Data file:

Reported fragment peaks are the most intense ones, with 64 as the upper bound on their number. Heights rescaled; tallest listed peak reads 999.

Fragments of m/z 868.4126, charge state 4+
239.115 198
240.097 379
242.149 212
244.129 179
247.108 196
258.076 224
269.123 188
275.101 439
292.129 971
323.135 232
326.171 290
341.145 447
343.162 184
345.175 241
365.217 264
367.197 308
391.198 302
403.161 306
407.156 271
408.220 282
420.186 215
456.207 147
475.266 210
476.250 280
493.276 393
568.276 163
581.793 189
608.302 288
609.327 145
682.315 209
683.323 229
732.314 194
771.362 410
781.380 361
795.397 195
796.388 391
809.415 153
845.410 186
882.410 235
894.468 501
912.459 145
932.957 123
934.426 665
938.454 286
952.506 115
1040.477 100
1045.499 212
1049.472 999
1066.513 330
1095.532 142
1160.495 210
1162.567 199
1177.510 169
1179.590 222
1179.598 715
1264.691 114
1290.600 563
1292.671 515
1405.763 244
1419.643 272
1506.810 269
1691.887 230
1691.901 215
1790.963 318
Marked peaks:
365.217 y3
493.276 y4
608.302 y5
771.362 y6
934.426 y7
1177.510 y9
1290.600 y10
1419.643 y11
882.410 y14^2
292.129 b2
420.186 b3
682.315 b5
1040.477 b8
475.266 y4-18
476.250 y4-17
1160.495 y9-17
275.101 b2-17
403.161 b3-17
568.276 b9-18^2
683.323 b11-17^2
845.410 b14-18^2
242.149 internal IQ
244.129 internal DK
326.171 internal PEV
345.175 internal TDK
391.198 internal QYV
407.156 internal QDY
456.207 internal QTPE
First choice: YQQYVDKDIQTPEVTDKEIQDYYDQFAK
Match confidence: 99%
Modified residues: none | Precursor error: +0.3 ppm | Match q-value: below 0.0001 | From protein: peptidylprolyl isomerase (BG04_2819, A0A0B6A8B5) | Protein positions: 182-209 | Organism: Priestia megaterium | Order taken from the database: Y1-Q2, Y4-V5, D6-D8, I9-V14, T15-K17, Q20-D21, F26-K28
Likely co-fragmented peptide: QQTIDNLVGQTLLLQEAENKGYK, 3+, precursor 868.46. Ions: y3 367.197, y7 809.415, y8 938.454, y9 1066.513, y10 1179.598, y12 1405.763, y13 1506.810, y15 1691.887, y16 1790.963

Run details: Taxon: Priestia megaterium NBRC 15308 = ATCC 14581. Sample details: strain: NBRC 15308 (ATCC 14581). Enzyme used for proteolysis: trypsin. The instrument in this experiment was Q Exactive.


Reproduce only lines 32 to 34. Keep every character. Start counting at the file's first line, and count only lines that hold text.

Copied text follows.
682.315 209
683.323 229
732.314 194